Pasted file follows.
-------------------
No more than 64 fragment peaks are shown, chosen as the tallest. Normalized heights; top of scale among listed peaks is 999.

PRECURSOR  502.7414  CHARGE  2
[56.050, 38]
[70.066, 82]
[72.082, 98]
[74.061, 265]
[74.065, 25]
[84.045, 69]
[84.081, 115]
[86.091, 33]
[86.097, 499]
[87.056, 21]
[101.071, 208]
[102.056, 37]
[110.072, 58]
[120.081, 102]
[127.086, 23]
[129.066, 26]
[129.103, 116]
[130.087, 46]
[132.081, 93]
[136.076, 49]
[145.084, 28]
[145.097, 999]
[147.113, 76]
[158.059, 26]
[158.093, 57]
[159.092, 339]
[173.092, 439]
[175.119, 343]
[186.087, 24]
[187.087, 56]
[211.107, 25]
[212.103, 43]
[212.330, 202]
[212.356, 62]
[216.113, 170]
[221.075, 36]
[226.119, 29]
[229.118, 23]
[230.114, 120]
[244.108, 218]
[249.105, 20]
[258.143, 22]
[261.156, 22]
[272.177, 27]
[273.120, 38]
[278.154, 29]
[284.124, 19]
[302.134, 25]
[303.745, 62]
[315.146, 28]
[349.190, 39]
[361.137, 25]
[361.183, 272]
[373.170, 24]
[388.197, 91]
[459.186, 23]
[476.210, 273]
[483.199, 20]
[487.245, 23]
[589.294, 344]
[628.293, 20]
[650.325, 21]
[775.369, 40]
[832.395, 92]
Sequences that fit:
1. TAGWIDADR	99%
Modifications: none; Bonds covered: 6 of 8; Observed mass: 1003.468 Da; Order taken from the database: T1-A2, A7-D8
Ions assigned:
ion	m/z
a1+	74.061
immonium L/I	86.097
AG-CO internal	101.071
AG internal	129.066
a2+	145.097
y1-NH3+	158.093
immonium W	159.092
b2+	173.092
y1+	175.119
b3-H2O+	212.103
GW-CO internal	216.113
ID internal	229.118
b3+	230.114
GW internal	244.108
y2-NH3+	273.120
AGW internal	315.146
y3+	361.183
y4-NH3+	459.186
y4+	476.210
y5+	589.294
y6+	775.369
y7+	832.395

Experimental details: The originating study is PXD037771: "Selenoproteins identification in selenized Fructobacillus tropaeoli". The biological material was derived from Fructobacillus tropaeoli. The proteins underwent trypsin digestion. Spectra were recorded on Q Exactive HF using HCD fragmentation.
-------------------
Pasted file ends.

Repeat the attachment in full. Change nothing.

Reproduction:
No more than 64 fragment peaks are shown, chosen as the tallest. Normalized heights; top of scale among listed peaks is 999.

PRECURSOR  502.7414  CHARGE  2
[56.050, 38]
[70.066, 82]
[72.082, 98]
[74.061, 265]
[74.065, 25]
[84.045, 69]
[84.081, 115]
[86.091, 33]
[86.097, 499]
[87.056, 21]
[101.071, 208]
[102.056, 37]
[110.072, 58]
[120.081, 102]
[127.086, 23]
[129.066, 26]
[129.103, 116]
[130.087, 46]
[132.081, 93]
[136.076, 49]
[145.084, 28]
[145.097, 999]
[147.113, 76]
[158.059, 26]
[158.093, 57]
[159.092, 339]
[173.092, 439]
[175.119, 343]
[186.087, 24]
[187.087, 56]
[211.107, 25]
[212.103, 43]
[212.330, 202]
[212.356, 62]
[216.113, 170]
[221.075, 36]
[226.119, 29]
[229.118, 23]
[230.114, 120]
[244.108, 218]
[249.105, 20]
[258.143, 22]
[261.156, 22]
[272.177, 27]
[273.120, 38]
[278.154, 29]
[284.124, 19]
[302.134, 25]
[303.745, 62]
[315.146, 28]
[349.190, 39]
[361.137, 25]
[361.183, 272]
[373.170, 24]
[388.197, 91]
[459.186, 23]
[476.210, 273]
[483.199, 20]
[487.245, 23]
[589.294, 344]
[628.293, 20]
[650.325, 21]
[775.369, 40]
[832.395, 92]
Sequences that fit:
1. TAGWIDADR	99%
Modifications: none; Bonds covered: 6 of 8; Observed mass: 1003.468 Da; Order taken from the database: T1-A2, A7-D8
Ions assigned:
ion	m/z
a1+	74.061
immonium L/I	86.097
AG-CO internal	101.071
AG internal	129.066
a2+	145.097
y1-NH3+	158.093
immonium W	159.092
b2+	173.092
y1+	175.119
b3-H2O+	212.103
GW-CO internal	216.113
ID internal	229.118
b3+	230.114
GW internal	244.108
y2-NH3+	273.120
AGW internal	315.146
y3+	361.183
y4-NH3+	459.186
y4+	476.210
y5+	589.294
y6+	775.369
y7+	832.395

Experimental details: The originating study is PXD037771: "Selenoproteins identification in selenized Fructobacillus tropaeoli". The biological material was derived from Fructobacillus tropaeoli. The proteins underwent trypsin digestion. Spectra were recorded on Q Exactive HF using HCD fragmentation.